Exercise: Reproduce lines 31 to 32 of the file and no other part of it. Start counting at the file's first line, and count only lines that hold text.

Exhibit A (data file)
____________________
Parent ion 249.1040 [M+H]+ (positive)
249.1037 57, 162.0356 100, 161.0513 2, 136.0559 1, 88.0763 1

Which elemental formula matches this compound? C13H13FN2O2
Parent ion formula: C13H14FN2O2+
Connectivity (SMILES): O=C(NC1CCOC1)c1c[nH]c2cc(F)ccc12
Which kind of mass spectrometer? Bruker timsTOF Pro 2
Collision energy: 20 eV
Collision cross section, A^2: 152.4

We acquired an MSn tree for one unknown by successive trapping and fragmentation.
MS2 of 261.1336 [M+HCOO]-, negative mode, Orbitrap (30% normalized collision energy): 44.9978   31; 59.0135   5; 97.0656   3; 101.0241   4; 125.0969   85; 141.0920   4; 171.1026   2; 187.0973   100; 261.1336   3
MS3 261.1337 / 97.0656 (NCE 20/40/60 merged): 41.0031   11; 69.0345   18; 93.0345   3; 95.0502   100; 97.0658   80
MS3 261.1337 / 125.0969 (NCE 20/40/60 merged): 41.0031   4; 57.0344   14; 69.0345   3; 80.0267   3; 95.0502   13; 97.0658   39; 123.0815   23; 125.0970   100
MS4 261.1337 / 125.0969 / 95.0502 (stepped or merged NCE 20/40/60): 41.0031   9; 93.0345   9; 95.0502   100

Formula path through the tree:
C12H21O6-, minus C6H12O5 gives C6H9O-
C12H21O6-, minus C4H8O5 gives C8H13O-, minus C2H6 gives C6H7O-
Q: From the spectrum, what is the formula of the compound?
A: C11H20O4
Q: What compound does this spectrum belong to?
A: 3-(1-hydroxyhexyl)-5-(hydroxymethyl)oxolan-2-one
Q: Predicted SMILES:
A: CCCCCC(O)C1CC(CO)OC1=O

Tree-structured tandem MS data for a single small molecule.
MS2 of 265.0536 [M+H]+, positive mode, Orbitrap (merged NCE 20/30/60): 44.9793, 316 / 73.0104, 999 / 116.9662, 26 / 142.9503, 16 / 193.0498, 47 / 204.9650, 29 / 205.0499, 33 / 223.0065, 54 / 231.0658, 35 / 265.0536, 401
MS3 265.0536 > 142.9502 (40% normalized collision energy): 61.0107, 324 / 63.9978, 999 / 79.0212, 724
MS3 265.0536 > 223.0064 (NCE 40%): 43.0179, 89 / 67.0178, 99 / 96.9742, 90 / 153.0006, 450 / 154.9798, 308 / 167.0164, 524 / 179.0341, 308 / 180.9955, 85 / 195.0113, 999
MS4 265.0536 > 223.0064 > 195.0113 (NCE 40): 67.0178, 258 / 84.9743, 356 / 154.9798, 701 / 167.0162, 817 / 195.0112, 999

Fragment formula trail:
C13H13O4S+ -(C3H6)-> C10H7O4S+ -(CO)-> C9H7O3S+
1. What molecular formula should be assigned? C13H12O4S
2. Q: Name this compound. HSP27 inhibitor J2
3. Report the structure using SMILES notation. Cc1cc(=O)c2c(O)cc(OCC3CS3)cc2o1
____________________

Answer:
2. Q: Name this compound. HSP27 inhibitor J2
3. Report the structure using SMILES notation. Cc1cc(=O)c2c(O)cc(OCC3CS3)cc2o1